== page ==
The $80,000 mistake

Understanding the true cost of a mis-hire

It’s a common view held by businesses, when it comes to their recruitment, that if they get it wrong, it’s just the direct costs of hiring another person they’ll lose – so they move them on and start again.

In the early stages of our Real Recruitment workshop, we work through the true cost of a mis-hire. Participants are commonly shocked at how rapidly costs accumulate. Moving someone on as quickly as possible, if they are not a culture fit, is appropriate. However, it’s the hidden costs that really add up. Those costs create a compelling case for reducing as much risk as possible in the recruitment process to ensure you get the right fit before you hire.

To start, let’s consider the main issues of:

  • Direct costs including recruitment fees, external testing, and time and administration costs of staff directly involved in the recruiting
  • Induction, orientation and training
  • Remuneration while the person is in the role
  • Management costs of managing a poor performer
  • Termination costs

Beyond these, there are additional considerations such as the opportunity costs of having the role vacant prior to recruitment, or the impact someone with the wrong behaviours might have on the rest of the team. If action is taken because the person is unsuccessful, again, there is a lag in having someone in the role. Those factors aren’t included here.

A case study

If we look at a branch manager with a $100,000 + super + vehicle package, who is in the role for six months, here’s how the costs can add up:

Direct recruitment costs
Recruitment fees (assuming no agency fees – $15,000 to $25,000) $0
External psychometric testing $750
Time and administration – advertising, candidate engagement, interviewing, reference checking (a recruitment campaign typically takes approximately 40 hours x $70/hour average – $30/hour administrator and $110/hr hiring manager) $2,800
Induction, orientation and training
4-8 hours per week in the first two weeks (approx. 6 x $100) $600
3-4 hours per week in the second two weeks (approx. 3 x $100) $300
2 days of specialised technical or systems training ($950 per day) $1,900
10 hours per week for the first two weeks with direct reports understanding strengths, role dynamics and key drivers in the branch (approx. $60 per hour) $1,200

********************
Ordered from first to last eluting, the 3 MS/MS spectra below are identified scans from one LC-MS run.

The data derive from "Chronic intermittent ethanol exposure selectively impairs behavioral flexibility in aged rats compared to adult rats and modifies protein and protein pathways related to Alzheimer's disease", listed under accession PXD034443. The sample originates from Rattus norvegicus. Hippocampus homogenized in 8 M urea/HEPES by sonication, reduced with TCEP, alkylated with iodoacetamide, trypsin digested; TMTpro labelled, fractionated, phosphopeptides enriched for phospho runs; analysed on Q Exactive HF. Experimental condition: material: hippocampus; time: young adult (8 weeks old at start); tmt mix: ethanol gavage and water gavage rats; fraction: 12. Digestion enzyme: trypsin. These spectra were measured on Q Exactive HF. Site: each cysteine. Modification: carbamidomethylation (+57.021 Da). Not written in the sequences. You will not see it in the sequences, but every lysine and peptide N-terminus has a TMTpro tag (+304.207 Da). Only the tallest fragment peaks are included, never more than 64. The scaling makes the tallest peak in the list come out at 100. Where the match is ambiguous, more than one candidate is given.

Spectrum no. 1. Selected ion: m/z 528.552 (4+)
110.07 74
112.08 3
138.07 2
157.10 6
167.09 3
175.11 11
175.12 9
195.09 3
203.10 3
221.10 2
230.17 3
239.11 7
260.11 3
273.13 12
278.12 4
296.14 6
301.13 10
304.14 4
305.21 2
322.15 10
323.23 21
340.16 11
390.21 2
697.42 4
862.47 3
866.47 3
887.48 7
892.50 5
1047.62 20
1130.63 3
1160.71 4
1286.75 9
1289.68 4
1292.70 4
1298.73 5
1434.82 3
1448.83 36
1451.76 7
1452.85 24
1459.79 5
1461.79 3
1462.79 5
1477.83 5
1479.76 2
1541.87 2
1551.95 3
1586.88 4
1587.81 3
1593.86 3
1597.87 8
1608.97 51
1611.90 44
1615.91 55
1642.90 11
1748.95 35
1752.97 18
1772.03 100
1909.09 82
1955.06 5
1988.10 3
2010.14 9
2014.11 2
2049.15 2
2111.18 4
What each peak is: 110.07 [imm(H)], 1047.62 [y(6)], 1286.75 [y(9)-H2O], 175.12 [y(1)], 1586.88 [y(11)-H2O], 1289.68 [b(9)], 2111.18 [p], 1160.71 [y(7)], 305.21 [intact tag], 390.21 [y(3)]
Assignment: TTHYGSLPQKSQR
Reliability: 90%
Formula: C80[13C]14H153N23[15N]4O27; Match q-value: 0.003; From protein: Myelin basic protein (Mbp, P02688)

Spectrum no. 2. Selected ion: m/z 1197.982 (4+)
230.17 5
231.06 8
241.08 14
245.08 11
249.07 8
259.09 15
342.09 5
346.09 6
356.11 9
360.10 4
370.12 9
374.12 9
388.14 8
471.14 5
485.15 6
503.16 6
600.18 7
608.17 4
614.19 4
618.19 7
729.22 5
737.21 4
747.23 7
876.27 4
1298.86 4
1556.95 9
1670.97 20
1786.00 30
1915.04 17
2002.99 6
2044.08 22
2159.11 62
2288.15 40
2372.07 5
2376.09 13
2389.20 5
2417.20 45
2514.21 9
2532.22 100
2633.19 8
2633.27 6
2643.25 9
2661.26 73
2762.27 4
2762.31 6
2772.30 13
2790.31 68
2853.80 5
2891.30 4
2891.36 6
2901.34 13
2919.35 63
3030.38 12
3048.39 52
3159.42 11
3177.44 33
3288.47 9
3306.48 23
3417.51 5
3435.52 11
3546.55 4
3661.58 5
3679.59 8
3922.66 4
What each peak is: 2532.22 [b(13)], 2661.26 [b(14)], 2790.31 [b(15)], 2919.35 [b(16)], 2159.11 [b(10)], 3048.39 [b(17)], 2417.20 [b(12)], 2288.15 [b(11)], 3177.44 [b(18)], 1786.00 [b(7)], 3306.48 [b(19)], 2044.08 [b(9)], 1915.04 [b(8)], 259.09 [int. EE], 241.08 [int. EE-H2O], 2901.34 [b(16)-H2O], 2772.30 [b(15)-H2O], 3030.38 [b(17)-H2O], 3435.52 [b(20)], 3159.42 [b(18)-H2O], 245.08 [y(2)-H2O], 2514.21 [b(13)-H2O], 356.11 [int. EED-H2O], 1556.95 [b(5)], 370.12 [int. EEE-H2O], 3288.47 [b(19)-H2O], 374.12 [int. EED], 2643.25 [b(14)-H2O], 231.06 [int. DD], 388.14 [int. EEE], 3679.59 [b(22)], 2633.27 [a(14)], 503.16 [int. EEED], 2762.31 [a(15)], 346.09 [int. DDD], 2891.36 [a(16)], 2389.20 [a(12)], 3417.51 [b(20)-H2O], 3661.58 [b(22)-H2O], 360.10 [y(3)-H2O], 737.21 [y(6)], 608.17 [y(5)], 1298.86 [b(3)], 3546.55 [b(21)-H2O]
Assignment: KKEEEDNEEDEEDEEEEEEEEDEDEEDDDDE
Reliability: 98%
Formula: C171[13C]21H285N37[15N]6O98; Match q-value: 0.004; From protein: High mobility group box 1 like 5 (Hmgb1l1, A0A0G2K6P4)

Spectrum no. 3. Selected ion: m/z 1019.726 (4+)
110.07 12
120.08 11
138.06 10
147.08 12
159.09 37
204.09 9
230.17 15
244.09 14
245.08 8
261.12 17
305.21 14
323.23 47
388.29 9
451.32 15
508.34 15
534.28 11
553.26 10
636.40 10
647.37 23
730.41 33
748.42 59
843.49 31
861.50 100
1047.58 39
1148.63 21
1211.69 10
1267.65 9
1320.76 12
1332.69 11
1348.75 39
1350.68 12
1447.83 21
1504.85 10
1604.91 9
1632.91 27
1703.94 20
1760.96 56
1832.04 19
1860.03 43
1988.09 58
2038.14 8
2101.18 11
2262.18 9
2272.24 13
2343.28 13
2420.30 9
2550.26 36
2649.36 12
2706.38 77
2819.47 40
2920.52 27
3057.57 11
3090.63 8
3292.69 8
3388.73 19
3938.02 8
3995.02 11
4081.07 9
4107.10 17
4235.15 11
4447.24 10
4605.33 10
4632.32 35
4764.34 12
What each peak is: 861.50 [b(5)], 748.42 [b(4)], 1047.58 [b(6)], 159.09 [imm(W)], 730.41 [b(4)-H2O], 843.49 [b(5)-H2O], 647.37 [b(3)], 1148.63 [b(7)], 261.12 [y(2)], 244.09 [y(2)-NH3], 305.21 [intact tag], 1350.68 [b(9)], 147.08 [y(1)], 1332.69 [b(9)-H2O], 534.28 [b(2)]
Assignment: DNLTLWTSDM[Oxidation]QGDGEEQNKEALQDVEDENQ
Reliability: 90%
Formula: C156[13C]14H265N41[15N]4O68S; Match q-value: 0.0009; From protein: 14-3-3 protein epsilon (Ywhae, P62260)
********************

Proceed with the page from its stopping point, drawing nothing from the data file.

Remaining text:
4 hours per week, usually conducted in the first four weeks, of introduction, understanding and engagement with internal and external stakeholders $1,600
Six months of time in the role (half remuneration) $54,750
Six months of motor vehicle use $5,000
Maintenance costs
Six months of management time for reporting (1 hour per week) $2,600
Three months of managing a poor performing person (1 hour per week) $1,300
Termination costs
4 weeks’ notice $8,423
Total $81,223

There are potentially greater ramifications such as mistakes, poor performance and lost opportunity (eg underperforming in relation to budget targets). These may be offset by some positive contributions, such as deals or projects completed that added value to the business. These should counterbalance to gain a fair picture of true costs.

In this scenario, if the branch, under the new branch manager, only achieves 50 per cent of their $3 million half year budget, with the remaining 50 per cent ($1,500,000) as the lost opportunity cost, the cost of the mis-hire increases from $81,223 to $1,581,223. This still does not include the period of time the role was vacant, the impact on other staff because of poor behaviour, or the direct cost of the manager travelling to the branch during the six months (or bringing the person to head office).

There are the direct and indirect costs of making an incorrect appointment. Investing in the right preparation upfront and reducing the risk as much as possible are certainly advantageous and will vastly add value to your business.

Key tips for avoiding a mis-hire

  • Ensure the role is clearly defined before you begin recruiting. There are generally four to six factors that are uniquely attributed to any position. These are primary responsibilities that are not undertaken by anyone else in the organisation. As a standard rule, if you cannot identify these unique factors, the role does not exist.
  • Identify the role’s competencies. The best approach is to convert them into behaviours. This enables you to quantify exactly what you are looking for. For example, ‘innovative’ is a competency, but what behaviour does your organisation, or a given role, require to be successful? Is it development of new products or processes? Is it looking at issues and dealing with people in a different way? Essentially, what does each competency mean in the unique context of your organisation.
  • Look for repeating patterns of behaviour within a candidate’s background. This requires a thorough analysis during an interview of the previous roles the candidate has held, what they achieved, what they could have done better, what they liked and didn’t like, what their direct manager thought they did and didn’t do well and so on. This reveals past behaviours and, in turn, a candidate’s repeating patterns of behaviour to then identify whether the candidate matches what you have defined as the behaviours necessary for success in the organisation and the role.
  • Define exactly what success in a role looks like in 12 months. This is a great way to ensure that, right from day one, a candidate knows what they’ve got to do to be successful. It removes ambiguity for candidates and line managers and is a good way to ensure you are focusing on the key issues.

For more information

If you’d like more information about our services and how they can add value to your business, please contact our team today.